“We applaud the release our colleague Thaung Tun, but we call on the Burmese government to free the six journalists still being held,” said Joel Simon, executive director of the Committee to Protect Journalists. “Burma's military leaders continuously talk about moving toward democracy. Releasing the journalists still in detention would be a meaningful step in that direction.”
Thaung Tun, an editor, reporter, and poet more widely known by his pen name Nyein Thit, was sentenced to eight years in prison in October 1999 for his role in producing unauthorized video documentaries that portrayed the hardship of life in Burma under military rule. His work included stark footage of forced labor and impoverished conditions in rural areas.
He was freed along with nearly 3000 prisoners on Wednesday, including at least 20 who were imprisoned for political crimes, according to international press reports. CPJ awarded Thaung Tun and his videographer colleague Aung Pwint its International Press Freedom Awards in 2004 for their courage in upholding press freedom in a country that CPJ ranked as the second most censored in the world in 2006. Aung Pwint was released in July 2005.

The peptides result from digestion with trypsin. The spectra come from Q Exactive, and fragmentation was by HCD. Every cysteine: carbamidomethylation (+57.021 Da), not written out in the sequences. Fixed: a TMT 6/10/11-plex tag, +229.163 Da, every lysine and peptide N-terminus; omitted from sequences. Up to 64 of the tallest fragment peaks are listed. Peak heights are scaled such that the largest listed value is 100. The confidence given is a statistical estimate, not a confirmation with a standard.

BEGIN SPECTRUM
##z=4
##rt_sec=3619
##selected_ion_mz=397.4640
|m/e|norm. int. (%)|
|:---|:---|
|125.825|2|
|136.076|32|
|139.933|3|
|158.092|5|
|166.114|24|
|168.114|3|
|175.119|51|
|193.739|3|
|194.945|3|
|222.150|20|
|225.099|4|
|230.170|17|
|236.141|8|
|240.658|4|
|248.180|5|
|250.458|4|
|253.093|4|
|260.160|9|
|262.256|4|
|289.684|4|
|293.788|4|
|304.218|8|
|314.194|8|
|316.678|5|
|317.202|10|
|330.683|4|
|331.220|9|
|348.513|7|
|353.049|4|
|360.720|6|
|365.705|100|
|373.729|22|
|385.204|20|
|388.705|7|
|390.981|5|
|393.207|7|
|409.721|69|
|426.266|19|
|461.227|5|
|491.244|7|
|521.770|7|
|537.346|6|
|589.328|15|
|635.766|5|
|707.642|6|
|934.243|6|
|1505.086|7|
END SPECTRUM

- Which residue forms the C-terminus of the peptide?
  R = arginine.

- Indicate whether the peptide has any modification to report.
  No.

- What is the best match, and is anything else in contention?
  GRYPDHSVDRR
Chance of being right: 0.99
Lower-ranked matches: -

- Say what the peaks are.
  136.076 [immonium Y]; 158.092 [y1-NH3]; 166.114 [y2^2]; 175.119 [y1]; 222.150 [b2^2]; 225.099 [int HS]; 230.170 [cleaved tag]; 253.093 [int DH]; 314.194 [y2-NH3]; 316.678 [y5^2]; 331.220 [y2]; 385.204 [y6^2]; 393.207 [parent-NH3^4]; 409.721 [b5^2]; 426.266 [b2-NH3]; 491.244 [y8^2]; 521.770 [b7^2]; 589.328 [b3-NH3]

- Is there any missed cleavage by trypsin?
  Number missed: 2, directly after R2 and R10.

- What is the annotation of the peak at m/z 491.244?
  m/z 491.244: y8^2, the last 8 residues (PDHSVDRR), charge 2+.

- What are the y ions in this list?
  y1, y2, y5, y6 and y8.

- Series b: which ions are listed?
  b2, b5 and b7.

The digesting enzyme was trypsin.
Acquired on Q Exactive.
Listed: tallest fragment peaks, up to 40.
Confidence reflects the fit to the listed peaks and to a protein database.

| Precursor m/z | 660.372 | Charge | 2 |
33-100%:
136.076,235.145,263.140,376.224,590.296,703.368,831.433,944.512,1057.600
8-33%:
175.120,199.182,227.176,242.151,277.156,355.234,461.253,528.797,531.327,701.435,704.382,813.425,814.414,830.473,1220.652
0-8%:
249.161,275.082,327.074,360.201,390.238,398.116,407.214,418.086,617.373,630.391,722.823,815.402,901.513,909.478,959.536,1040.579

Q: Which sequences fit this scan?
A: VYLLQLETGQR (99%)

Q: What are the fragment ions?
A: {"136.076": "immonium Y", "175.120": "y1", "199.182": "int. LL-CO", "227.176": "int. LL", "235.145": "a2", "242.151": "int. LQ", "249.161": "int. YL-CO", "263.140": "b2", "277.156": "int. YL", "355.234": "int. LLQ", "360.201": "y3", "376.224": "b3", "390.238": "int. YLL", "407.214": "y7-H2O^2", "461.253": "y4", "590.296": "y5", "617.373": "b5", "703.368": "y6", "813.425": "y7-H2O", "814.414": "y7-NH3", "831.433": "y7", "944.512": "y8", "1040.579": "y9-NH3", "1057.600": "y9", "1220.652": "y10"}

Before Thaung Tun's release, Burma was the fifth leading jailer of journalists in the world, according to recent CPJ research. Among those imprisoned is 77-year-old U Win Tin, who has served more than 17 years on various antistate charges. Most recently, the military junta sentenced journalists Thaung Sein and Ko Kyaw Thwin to three years in prison in March 2005 for videotaping on the outskirts of the country's restricted new capital, Pyinmana.
The country's already abysmal prison conditions have worsened since prison monitoring by the International Committee of the Red Cross was curtailed by the government in December 2005, according to the Assistance Association for Political Prisoners in Burma, which is based in neighboring Thailand.
Two other CPJ Press Freedom Award recipients remain in jail. Shi Tao, an editor for Dangdai Shang Bao who was honored in 2005, is serving a 10-year sentence in China on charges of “leaking state secrets abroad.” In Eritrea, Fesshaye “Joshua” Yohannes, publisher and founding editor of Setit, was jailed in September 2001 as part of crackdown on the private press. Little is known of his whereabouts or state of health. He was awarded a CPJ International Press Freedom Award in 2002.